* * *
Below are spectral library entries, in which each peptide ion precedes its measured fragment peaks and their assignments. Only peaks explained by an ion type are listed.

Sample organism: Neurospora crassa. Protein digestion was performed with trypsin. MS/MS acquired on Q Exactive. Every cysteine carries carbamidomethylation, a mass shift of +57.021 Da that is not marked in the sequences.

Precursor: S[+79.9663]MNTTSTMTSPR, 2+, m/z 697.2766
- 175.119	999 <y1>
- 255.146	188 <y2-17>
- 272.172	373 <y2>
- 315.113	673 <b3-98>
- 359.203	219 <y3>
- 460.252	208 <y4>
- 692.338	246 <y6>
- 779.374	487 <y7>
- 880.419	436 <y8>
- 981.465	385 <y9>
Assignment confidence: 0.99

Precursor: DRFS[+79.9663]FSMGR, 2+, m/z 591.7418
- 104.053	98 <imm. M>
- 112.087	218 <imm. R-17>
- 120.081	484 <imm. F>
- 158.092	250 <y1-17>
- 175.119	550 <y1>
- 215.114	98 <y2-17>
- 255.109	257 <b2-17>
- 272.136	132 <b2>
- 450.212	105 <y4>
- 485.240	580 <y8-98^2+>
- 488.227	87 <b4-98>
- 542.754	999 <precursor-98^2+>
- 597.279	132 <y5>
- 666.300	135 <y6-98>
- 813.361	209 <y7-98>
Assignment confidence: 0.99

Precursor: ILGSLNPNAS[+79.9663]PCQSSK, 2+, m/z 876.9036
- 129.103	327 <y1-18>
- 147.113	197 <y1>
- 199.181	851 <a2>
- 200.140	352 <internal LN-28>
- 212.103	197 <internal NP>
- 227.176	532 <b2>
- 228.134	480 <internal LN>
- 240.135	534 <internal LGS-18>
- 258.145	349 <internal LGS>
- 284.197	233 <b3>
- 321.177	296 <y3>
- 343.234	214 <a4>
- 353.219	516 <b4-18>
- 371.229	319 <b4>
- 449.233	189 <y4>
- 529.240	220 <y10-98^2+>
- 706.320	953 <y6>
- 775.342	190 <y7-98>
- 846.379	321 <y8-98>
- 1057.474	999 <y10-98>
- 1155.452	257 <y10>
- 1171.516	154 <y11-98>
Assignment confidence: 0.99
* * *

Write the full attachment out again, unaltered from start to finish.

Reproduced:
Below are spectral library entries, in which each peptide ion precedes its measured fragment peaks and their assignments. Only peaks explained by an ion type are listed.

Sample organism: Neurospora crassa. Protein digestion was performed with trypsin. MS/MS acquired on Q Exactive. Every cysteine carries carbamidomethylation, a mass shift of +57.021 Da that is not marked in the sequences.

Precursor: S[+79.9663]MNTTSTMTSPR, 2+, m/z 697.2766
- 175.119	999 <y1>
- 255.146	188 <y2-17>
- 272.172	373 <y2>
- 315.113	673 <b3-98>
- 359.203	219 <y3>
- 460.252	208 <y4>
- 692.338	246 <y6>
- 779.374	487 <y7>
- 880.419	436 <y8>
- 981.465	385 <y9>
Assignment confidence: 0.99

Precursor: DRFS[+79.9663]FSMGR, 2+, m/z 591.7418
- 104.053	98 <imm. M>
- 112.087	218 <imm. R-17>
- 120.081	484 <imm. F>
- 158.092	250 <y1-17>
- 175.119	550 <y1>
- 215.114	98 <y2-17>
- 255.109	257 <b2-17>
- 272.136	132 <b2>
- 450.212	105 <y4>
- 485.240	580 <y8-98^2+>
- 488.227	87 <b4-98>
- 542.754	999 <precursor-98^2+>
- 597.279	132 <y5>
- 666.300	135 <y6-98>
- 813.361	209 <y7-98>
Assignment confidence: 0.99

Precursor: ILGSLNPNAS[+79.9663]PCQSSK, 2+, m/z 876.9036
- 129.103	327 <y1-18>
- 147.113	197 <y1>
- 199.181	851 <a2>
- 200.140	352 <internal LN-28>
- 212.103	197 <internal NP>
- 227.176	532 <b2>
- 228.134	480 <internal LN>
- 240.135	534 <internal LGS-18>
- 258.145	349 <internal LGS>
- 284.197	233 <b3>
- 321.177	296 <y3>
- 343.234	214 <a4>
- 353.219	516 <b4-18>
- 371.229	319 <b4>
- 449.233	189 <y4>
- 529.240	220 <y10-98^2+>
- 706.320	953 <y6>
- 775.342	190 <y7-98>
- 846.379	321 <y8-98>
- 1057.474	999 <y10-98>
- 1155.452	257 <y10>
- 1171.516	154 <y11-98>
Assignment confidence: 0.99